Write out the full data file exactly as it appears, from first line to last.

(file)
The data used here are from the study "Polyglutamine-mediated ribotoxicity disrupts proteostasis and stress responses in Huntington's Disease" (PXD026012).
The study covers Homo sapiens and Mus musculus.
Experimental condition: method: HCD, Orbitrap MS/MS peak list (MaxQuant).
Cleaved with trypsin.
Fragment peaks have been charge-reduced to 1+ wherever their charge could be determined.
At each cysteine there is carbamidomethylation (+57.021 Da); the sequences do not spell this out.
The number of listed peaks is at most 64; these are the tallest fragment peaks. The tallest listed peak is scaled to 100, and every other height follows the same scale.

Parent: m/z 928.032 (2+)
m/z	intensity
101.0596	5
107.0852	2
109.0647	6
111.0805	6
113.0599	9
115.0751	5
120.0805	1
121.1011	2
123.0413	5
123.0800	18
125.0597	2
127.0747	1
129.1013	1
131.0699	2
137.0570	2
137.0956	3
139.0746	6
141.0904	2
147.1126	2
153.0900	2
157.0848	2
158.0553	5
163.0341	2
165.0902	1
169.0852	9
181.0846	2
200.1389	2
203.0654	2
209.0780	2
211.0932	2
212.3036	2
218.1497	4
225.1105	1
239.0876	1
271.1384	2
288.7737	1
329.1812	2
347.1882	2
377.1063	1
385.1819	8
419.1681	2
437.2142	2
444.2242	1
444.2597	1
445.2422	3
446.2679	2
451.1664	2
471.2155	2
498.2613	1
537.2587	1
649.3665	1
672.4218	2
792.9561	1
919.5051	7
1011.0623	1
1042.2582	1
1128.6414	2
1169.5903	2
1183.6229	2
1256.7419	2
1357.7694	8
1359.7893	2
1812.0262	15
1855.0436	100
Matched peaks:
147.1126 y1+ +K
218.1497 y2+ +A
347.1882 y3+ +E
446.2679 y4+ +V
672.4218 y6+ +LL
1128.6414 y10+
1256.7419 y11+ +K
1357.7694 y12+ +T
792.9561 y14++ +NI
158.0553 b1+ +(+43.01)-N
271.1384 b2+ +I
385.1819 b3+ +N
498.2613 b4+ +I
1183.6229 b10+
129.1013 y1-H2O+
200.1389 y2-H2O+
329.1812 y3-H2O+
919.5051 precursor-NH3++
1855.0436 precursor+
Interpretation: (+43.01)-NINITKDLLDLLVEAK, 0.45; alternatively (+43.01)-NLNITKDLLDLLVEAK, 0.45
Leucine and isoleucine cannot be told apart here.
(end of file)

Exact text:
The data used here are from the study "Polyglutamine-mediated ribotoxicity disrupts proteostasis and stress responses in Huntington's Disease" (PXD026012).
The study covers Homo sapiens and Mus musculus.
Experimental condition: method: HCD, Orbitrap MS/MS peak list (MaxQuant).
Cleaved with trypsin.
Fragment peaks have been charge-reduced to 1+ wherever their charge could be determined.
At each cysteine there is carbamidomethylation (+57.021 Da); the sequences do not spell this out.
The number of listed peaks is at most 64; these are the tallest fragment peaks. The tallest listed peak is scaled to 100, and every other height follows the same scale.

Parent: m/z 928.032 (2+)
m/z	intensity
101.0596	5
107.0852	2
109.0647	6
111.0805	6
113.0599	9
115.0751	5
120.0805	1
121.1011	2
123.0413	5
123.0800	18
125.0597	2
127.0747	1
129.1013	1
131.0699	2
137.0570	2
137.0956	3
139.0746	6
141.0904	2
147.1126	2
153.0900	2
157.0848	2
158.0553	5
163.0341	2
165.0902	1
169.0852	9
181.0846	2
200.1389	2
203.0654	2
209.0780	2
211.0932	2
212.3036	2
218.1497	4
225.1105	1
239.0876	1
271.1384	2
288.7737	1
329.1812	2
347.1882	2
377.1063	1
385.1819	8
419.1681	2
437.2142	2
444.2242	1
444.2597	1
445.2422	3
446.2679	2
451.1664	2
471.2155	2
498.2613	1
537.2587	1
649.3665	1
672.4218	2
792.9561	1
919.5051	7
1011.0623	1
1042.2582	1
1128.6414	2
1169.5903	2
1183.6229	2
1256.7419	2
1357.7694	8
1359.7893	2
1812.0262	15
1855.0436	100
Matched peaks:
147.1126 y1+ +K
218.1497 y2+ +A
347.1882 y3+ +E
446.2679 y4+ +V
672.4218 y6+ +LL
1128.6414 y10+
1256.7419 y11+ +K
1357.7694 y12+ +T
792.9561 y14++ +NI
158.0553 b1+ +(+43.01)-N
271.1384 b2+ +I
385.1819 b3+ +N
498.2613 b4+ +I
1183.6229 b10+
129.1013 y1-H2O+
200.1389 y2-H2O+
329.1812 y3-H2O+
919.5051 precursor-NH3++
1855.0436 precursor+
Interpretation: (+43.01)-NINITKDLLDLLVEAK, 0.45; alternatively (+43.01)-NLNITKDLLDLLVEAK, 0.45
Leucine and isoleucine cannot be told apart here.